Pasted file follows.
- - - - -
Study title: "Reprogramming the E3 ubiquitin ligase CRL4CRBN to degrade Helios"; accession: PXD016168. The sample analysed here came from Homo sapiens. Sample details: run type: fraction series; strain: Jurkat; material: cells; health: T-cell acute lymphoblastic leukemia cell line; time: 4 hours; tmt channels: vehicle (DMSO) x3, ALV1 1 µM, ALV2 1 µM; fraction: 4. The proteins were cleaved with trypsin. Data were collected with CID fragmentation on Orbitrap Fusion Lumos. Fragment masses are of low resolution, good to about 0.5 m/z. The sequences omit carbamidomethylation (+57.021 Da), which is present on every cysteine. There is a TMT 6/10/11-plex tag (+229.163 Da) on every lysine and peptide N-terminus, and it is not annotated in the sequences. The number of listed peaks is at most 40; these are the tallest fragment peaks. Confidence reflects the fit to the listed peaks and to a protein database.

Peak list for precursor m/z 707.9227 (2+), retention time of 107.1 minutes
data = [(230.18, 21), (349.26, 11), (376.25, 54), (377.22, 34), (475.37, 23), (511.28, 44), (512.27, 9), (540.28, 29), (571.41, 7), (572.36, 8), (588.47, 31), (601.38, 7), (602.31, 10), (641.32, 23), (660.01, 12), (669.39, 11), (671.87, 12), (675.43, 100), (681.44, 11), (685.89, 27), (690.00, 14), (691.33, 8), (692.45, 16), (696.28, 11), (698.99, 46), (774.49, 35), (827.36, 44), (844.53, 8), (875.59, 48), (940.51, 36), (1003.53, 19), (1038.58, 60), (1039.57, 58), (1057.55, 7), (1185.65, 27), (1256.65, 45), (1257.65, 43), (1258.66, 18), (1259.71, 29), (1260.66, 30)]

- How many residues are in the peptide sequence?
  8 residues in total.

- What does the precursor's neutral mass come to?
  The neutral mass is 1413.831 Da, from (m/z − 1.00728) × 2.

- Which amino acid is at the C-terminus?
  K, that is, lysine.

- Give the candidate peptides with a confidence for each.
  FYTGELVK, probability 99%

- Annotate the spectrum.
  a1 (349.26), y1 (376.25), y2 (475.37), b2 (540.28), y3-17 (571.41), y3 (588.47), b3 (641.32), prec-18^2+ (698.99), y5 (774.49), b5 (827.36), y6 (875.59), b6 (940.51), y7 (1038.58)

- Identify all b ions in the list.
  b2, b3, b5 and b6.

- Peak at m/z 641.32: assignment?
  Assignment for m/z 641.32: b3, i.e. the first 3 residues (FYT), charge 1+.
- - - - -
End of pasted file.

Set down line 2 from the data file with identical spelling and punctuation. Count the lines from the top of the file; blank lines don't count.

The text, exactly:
Peak list for precursor m/z 707.9227 (2+), retention time of 107.1 minutes